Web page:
Further, such examination or investigation may or may not establish the suspected violations or lead to enforcement actions. Maintaining confidentiality of investigation is important since reports of an investigation may result in unwarranted speculation or concern in the market or may affect evidence collection during the investigation or may result in unnecessary harm to third parties. Further, the respondent informed that if any regulatory action is initiated by SEBI pursuant to the examination/analysis, the same would be available on the website of SEBI. In view of these observation, Appellant Autbority agreed with the response that SEBI will not be able to confirm/ deny existence of examination in the present matter.
It was noted that the respondent also denied the requested information by invoking the provisions of sections 8(1)(d) of the RTI Act. In this regard, Mr Baiwar was of the opinion that SEBI, being the regulatory authority for the securities market, gets various references/documents from market participants and the information contained in those documents may contain information in the nature of commercial confidence, disclosure of which may adversely impact the competitive position of the concerned entities. Having regard to the aforesaid, it was found that the disclosure of the requested information may cause irreparable damage to the reputation of that entity and may also affect its competitive position and therefore, the same is exempted from disclosure under section 8(1)(d) of the RTI Act. Accordingly, it does not find any deficiency in the response.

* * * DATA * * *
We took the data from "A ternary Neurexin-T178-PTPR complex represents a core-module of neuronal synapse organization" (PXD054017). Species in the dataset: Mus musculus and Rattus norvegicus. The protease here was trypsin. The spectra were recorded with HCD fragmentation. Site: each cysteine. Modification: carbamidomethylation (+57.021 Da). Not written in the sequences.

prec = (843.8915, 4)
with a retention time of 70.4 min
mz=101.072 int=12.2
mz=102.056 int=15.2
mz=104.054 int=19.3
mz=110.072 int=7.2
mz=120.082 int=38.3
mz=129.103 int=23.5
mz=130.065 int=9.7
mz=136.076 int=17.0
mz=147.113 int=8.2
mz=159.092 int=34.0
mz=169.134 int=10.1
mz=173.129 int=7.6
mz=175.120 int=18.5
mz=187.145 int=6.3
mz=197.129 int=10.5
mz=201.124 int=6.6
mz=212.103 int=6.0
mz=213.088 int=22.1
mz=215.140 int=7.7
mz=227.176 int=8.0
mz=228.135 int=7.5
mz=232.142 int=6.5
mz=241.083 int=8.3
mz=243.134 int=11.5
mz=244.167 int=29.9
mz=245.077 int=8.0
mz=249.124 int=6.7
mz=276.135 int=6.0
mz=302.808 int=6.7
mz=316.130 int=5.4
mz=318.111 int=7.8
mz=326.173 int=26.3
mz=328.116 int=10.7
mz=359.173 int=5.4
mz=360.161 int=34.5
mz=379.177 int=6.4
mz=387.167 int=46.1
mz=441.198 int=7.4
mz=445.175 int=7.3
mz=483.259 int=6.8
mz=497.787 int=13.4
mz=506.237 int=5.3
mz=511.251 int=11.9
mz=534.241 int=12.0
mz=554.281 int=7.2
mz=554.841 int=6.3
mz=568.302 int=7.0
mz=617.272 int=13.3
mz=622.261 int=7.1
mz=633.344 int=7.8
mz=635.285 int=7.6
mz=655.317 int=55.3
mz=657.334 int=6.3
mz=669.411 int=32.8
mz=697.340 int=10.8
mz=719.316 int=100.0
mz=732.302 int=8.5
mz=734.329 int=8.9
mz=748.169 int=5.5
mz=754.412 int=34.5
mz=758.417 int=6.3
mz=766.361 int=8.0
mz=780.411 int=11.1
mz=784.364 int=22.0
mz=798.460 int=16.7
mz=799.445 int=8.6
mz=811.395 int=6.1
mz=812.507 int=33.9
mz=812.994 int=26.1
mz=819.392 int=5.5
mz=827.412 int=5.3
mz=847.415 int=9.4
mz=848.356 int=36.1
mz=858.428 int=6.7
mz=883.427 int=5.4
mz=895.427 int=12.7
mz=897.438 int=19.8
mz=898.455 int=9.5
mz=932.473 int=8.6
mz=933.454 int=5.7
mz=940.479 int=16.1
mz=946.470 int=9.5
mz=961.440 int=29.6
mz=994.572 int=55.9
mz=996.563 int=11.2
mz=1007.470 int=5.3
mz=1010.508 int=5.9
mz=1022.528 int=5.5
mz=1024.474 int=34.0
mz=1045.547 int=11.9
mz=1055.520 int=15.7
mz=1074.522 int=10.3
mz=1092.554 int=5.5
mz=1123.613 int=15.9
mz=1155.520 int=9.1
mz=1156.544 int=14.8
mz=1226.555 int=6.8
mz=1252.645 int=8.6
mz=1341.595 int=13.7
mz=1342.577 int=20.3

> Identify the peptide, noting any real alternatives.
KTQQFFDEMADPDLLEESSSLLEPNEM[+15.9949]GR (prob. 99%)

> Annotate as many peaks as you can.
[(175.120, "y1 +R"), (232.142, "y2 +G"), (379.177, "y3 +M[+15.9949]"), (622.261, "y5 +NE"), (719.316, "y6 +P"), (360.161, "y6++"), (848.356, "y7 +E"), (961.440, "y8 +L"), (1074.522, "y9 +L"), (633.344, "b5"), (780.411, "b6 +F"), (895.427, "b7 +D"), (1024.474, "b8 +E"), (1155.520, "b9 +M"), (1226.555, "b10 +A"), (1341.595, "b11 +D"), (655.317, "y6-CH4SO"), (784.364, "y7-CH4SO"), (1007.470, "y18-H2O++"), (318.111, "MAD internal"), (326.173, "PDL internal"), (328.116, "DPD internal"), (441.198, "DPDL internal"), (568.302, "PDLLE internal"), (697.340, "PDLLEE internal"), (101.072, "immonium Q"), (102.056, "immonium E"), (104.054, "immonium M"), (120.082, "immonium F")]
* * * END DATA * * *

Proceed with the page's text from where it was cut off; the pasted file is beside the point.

Upon a perusal of the query number 3, it was noted that the same is vague. Further, it is difficult to ascertain what exact information has been sought by the appellant. Mr Baiwar inclined to agree with the observation of the respondent that the request for information made therein was vague and not specific and the same cannot be construed as seeking “information” as defined under section 2(f) of the RTI Act. In this context, it was noted that in the matter of Shri S. C. Sharma vs. CPIO, Securities and Exchange Board of India (Decision dated August 30, 2012), the Hon’ble CIC held: “Since the Appellant had not clearly stated what exact information he wanted, the CPIO could not have provided any specific information to him. We would like to advise the Appellant that he might like to specify the exact information he wants from the SEBI and prefer a fresh application before the CPIO.” In view of these observations, it was found that the respondent is not obliged to provide a response where the information sought is vague and not specific. Accordingly, no deficiency was found in the response.
In view of the above-made observations, the Appeal was accordingly dismissed since the appellate authority found that there was no need to interfere with the decision of the respondent. The Appeal is accordingly disposed of.